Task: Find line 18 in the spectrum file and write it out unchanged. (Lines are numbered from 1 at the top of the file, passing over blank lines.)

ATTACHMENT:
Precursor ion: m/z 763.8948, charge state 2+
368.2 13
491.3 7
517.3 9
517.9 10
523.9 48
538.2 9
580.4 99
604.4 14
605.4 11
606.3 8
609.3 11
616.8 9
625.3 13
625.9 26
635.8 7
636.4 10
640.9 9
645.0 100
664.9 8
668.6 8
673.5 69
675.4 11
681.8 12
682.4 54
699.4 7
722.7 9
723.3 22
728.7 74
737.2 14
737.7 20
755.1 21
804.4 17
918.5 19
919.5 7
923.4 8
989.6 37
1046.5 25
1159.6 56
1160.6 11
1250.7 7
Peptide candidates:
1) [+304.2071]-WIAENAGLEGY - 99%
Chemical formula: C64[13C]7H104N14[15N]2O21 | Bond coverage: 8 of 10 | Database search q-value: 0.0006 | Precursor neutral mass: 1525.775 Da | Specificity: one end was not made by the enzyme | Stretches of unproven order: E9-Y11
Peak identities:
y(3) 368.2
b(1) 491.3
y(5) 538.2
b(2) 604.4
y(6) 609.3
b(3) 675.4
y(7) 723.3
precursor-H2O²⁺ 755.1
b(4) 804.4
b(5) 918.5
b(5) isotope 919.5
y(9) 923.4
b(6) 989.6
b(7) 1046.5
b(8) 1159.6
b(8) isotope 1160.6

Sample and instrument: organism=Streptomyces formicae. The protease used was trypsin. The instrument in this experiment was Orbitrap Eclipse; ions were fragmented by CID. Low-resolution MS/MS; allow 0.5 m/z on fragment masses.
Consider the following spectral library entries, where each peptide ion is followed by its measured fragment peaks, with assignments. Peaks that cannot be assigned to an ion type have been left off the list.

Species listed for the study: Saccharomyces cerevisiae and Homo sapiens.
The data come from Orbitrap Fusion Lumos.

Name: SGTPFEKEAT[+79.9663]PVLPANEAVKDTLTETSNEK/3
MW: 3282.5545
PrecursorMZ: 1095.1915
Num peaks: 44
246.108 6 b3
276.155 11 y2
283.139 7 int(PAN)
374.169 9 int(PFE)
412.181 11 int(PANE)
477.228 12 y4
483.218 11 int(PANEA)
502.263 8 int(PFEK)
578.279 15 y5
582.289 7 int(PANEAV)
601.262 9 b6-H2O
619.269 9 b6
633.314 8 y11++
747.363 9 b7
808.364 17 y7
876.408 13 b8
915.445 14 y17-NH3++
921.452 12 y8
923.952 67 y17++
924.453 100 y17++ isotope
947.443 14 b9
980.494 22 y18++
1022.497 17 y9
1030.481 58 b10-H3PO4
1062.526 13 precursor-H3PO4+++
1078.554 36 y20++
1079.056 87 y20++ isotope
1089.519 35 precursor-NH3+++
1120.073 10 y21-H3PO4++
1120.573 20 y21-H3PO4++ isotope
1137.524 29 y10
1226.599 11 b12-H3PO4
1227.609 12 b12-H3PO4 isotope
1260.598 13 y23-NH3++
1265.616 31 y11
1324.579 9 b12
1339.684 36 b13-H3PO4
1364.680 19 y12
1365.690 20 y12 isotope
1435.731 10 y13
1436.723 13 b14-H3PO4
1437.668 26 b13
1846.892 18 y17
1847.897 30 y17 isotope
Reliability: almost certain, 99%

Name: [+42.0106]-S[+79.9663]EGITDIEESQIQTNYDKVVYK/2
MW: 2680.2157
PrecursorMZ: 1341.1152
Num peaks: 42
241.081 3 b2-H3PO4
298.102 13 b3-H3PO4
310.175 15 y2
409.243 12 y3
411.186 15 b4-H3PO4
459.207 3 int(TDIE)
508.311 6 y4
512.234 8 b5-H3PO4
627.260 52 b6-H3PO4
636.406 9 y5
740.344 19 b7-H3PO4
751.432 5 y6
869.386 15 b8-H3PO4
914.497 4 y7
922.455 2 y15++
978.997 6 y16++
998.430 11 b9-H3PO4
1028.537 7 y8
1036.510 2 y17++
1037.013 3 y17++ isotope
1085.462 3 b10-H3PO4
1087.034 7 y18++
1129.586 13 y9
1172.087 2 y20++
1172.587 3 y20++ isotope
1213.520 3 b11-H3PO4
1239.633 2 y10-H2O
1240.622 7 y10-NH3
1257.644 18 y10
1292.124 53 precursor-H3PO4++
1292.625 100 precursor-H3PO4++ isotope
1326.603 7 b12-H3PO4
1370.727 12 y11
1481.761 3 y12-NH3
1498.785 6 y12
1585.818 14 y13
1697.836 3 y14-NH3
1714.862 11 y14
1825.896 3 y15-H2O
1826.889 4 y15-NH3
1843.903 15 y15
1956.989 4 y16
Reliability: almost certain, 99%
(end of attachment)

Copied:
640.9 9